sat 20/07/2024

Mum and Dad Are Splitting Up, BBC Two | reviews, news & interviews

Mum and Dad Are Splitting Up, BBC Two

Mum and Dad Are Splitting Up, BBC Two

Strong documentary tells of the heavy toll on children of relationship breakdown

Uneasy company? Daisy, whose parents broke up two years ago, when she was 14BBC/Rare Day/Will Edwards

Parents who separate make their children old before their time. The five young people in Olly Lambert’s spare and frank BBC2 documentary, Mum and Dad Are Splitting Up, certainly know more about dysfunctional adults than you would wish upon a child. Joining the pet rabbit and the little brothers and sisters at home have been alcohol, jealousy, non-communication, disillusionment and deception.

The parents, now apart, were interviewed, for the most part, together, their wise child sitting in; they told the camera what you wish they had told Relate, or better still, each other, before the point of no return.

Darryl, whose parents split up when he was 10, thought the big announcement was going to be about a holiday in Swanage. He clearly lives in hope of Peter and Julie getting back together. But it’s complicated. Now there is John, who consoled Julie when her dad died. And Peter thought her dad came round too often, anyway. And John has the dog. Painfully, parents and child stumble to the conclusion: it’s all over. “No one’s talking,” says Darryl. “This could all have been avoided.”

Tasha (pictured right) had no desire to see reconciliation. Her mother when young fell for the DJ with the long golden curls. He preferred slippers to grooves once the flirtation turned into marriage with children. Then he preferred to push off entirely. Tasha, interviewed in the bedroom she has plastered with pictures of everyone except her dad, said: “I consider him not to be my dad. I just want to move on.” She has found a Good Charlotte song on the internet that articulates what she feels. She doesn’t want a crowd, just her boyfriend and her family. Oh, and she has problems trusting people. Thanks, dad.

At nine, Natasha asked her mum for her favourite, Spanish dressing-up frock, and was told it was in the new house, and not to tell dad. Stick by stick, her mother Sue secretly emptied the family home into a new address, then told Natasha they would move in a few months’ time, before clearing out the next day. Six years later, Natasha, an impressive gymnast, is back with her father, and has not spoken to her mother for 18 months. Lambert reunites them, to tearful effect.

Then there is Daisy: “I wouldn’t say the break-up was my fault … but maybe we were too ungrateful.” Oh Daisy, Daisy – have you read Jude the Obscure? Listen: your parents’ break-up is no one’s fault but their own. Please don’t sob, because now we are all sobbing, and you have been so calm and graceful, oh, and brought up little Alice and Hebe too. So, someone just take those parents out and bang their heads together.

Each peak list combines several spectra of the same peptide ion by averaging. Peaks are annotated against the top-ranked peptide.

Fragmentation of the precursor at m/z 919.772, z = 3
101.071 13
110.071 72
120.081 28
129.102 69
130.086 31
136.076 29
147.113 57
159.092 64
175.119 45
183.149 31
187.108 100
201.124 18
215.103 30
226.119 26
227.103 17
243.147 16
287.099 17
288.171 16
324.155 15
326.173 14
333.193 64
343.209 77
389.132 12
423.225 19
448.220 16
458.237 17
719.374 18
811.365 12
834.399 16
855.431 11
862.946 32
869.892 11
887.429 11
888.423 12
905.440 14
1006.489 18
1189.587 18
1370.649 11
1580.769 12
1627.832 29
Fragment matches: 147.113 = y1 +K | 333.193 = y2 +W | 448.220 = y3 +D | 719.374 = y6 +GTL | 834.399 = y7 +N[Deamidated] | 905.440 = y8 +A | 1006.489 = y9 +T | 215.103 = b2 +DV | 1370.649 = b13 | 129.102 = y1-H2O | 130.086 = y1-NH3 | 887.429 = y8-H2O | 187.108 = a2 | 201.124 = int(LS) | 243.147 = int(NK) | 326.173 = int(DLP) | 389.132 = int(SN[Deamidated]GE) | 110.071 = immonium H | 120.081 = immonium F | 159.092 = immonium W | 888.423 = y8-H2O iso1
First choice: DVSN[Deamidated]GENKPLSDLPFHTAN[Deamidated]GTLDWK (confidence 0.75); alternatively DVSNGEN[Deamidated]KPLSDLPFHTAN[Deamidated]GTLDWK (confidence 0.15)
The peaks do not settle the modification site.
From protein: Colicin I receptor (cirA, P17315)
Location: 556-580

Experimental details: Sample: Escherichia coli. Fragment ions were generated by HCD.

It should be compulsory viewing for those who are restless in their relationship

Edward’s dad could have done that job: domestic violence had been his pitch, laced with a good deal of booze. Now he wears a beige V-neck, looks benign. Edward, who has the same dark good looks as his father, Alfie, when young, got into trouble at school, discovering that it would bring dad back home, to investigate; and with the police, ditto; and stole a car because he thought that was the way he was supposed to be a man. He sent a message that should stop any departing male in his tracks: “You need a dad. In the chain of life, your dad should be above you.”

Lambert’s few, quiet, off-camera prompts – at times priestly, “Why didn’t you ask for forgiveness?”, at times direct, “Have you got a problem with alcohol?” – were the only indication that these sombre children and their floundering parents were doing anything other than talking off the cuff. As the young sat up on straight-backed chairs and the mums and dads spread hopelessly on couches, it was the sons and daughters who were in every sense above the dads – and mums.

Gently filmed, with tender location shots of modest homes where dreams failed to come true, Mum and Dad Are Splitting Up was an exemplary piece of documentary-making – compassionate, truthful, and sensitive enough to know that when the tears start rolling, that’s the camera’s cue to stop. It should be compulsory viewing for those who are restless in their relationships. A little dullness is a small price to pay to preserve your child’s innocence. It goes soon enough.

The film is compassionate, truthful, and sensitive enough to know that when the tears start rolling, that’s the camera’s cue to stop


Editor Rating: 
Average: 4 (1 vote)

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